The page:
Cast

Latitude Zero (film) Japanese SciFi Theater Latitude Zero 1969 Technicolor Dreams
  • Joseph Cotten as Captain Craig McKenzie; Captain of "Alpha-Gou"/Commander Glenn McKenzie
  • Cesar Romero as Dr. Malic; Scientist of Blood Rock/Lt Hastings
  • Akira Takarada as Dr. Ken Tashiro; Oceanographer
  • Masumi Okada as Dr. Jules Masson; Geologist
  • Richard Jaeckel as Perry Lawton; Journalist
  • Patricia Medina as Lucretia; Lover of Malic
  • Hitoshi Oomae as Koubo; Crew of "Alpha-Gou"
  • Linda Haynes as Dr. Anne Barton; Doctor of Latitude Zero
  • Tetsu Nakamura as Dr. Okada; Japanese atomic physicist
  • Mari Nakayama as Tsuruko Okada; Daughter of Dr. Okada
  • Akihiko Hirata as Dr. Sugata; Doctor of Latitude Zero 
  • Hikaru Kuroki as Captain "Kuroi Ga" ("Black moth"; Captain of "Kurosame-Gou" ("Black Shark"))
  • Susumu Kurobe as Chin; Crewman of "Kurosame-Gou"
  • Production

    Latitude Zero (film) Latitude Zero 1969Monster Shack Movie Reviews

    In his autobiography Vanity Will Get You Somewhere, actor Joseph Cotten stated that the American producer Don Sharp sent the American cast to Japan just as his company was about to go bankrupt. Cotten noted that Toho picked up most, if not all the film's production budget.

    Latitude Zero (film) Latitude Zero 1969 Trailer English Version YouTube

    Latitude Zero's screenplay is credited to Ted Sherdeman and is based on his Latitude Zero stories, which were a popular American radio serial. The Japanese version credits Shinichi Sekizawa as the screenplay adviser, a role described by Stuart Galbraith IV as writing the Japanese version.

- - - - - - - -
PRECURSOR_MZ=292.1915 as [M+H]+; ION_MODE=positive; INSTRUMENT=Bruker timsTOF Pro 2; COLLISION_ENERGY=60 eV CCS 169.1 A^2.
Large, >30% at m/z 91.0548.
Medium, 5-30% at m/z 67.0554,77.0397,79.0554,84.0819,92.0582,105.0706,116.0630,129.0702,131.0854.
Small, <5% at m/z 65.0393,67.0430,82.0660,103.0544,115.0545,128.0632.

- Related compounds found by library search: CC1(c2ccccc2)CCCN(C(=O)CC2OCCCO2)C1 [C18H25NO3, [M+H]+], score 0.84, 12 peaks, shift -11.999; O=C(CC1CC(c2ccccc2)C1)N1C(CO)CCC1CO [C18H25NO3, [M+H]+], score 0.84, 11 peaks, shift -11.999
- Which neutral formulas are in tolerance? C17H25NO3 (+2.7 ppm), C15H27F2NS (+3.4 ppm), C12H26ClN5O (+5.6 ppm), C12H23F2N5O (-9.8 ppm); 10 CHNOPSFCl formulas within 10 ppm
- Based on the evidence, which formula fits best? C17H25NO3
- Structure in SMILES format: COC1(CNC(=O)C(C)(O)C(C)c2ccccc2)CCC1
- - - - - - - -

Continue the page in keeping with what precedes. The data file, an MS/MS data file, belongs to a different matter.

Release

    Latitude Zero was released in Japan on July 29, 1969 with a print that was dubbed into Japanese. It received a release in the United States by National General Pictures. Akira Takarada and Akihiko Hirata speak English in the English-language version and are not dubbed. The film received a test screening in Dallas in July of 1969 and received a general theatrical release on December 1970. The film was re-issued theatrically in Japan in 1974 on a double bill with Mothra.

    Reception

    In contemporary reviews, Variety reviewed the film at the Venice Film Festival's buyer's market, referring to it as a "campy fun helped by sober playing and some deft underwater work, gadgets and movement." The story, however, is the weakest element in "Latitude Zero." Roger Greenspun (New York Times) found Latitude Zero's plot to be "the weakest element", while noting that "The real virtue of the film lies in its charming and careful models, its ingenious special effects, its fruity interior décor, its elaborate network of television screens" The Monthly Film Bulletin stated that "it is a sad fact that the special effects are notably variable, and the model work in particular looks extremely shoddy" and the review concluded that "Toho studios seem to have employed their specialized talents and resources to produce an outlandish and expensive leg-pull."

    Toho x travaganza 12 latitude zero 1969


    References

    Latitude Zero (film) Wikipedia
    Latitude Zero (film) IMDbLatitude Zero (film) IndieFlixLatitude Zero (film) themoviedb.org